ok, let’s see, the output transformer is there to match the high impedance/low current output of the power tube to the low impedance/high current load of the speaker. Note that the larger leads are on the secondary side of the transformer where the higher current is. In matching the power tube to the speaker load, you need to know what that primary impedance of the transformer is OR what the speaker load is.
You know the speaker load is 8 ohms and you know a single 6V6 (or 6L6)
in a class A circuit (like the Two Stroke) likes around 5000 ohms, so to find the “turns ratio” you use Ohm’s law: I=E/R. As an example if you apply a AC voltage to the primary side of the transformer, say 5v AC. Now measure the AC voltage of the secondary, say we get .21v AC. The ratio is 5 / .21 = 23.8, so that a turns radio of 24:1. The impedance ratio is the square of the turns ratio so: 24 x 24 = 576, Now multiply the impedance ratio (576)by the load (speaker) impedance (8 ohms): 8×576 and you get 4608. That’s about 4.5K which is close enough to 5K to work with a 6V6.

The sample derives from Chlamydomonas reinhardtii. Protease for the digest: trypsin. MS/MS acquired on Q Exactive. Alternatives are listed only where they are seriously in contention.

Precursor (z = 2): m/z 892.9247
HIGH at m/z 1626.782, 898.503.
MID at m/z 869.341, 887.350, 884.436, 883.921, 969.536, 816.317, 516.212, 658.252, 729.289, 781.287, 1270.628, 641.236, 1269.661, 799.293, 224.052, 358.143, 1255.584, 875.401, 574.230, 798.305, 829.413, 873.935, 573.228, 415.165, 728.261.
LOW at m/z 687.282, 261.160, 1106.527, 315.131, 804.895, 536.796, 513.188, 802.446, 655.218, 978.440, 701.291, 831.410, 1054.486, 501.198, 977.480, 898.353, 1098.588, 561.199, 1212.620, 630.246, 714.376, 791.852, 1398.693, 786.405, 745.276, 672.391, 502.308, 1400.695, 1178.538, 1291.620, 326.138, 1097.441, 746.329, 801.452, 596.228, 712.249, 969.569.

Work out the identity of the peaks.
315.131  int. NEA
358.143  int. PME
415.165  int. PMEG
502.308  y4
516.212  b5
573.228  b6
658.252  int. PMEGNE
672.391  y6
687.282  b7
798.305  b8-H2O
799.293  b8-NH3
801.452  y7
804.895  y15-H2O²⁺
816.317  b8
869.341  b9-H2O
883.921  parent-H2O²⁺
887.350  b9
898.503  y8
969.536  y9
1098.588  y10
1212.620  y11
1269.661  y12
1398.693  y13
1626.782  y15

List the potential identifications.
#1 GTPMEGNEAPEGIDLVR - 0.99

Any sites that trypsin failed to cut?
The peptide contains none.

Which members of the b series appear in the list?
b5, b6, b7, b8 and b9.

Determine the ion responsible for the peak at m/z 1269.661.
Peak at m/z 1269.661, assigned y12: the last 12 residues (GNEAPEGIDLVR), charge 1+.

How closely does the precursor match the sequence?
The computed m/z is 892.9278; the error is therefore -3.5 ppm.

The bottom line is, the 4,8 and 16ohm taps of the output transformer are only accurate if you know the primary impedance of the OT. The transformer supplier should be able to provide it. Once you confirm that the primary for your OT is 4500-5500, you should be good to go with the 8 ohm tap. Clear?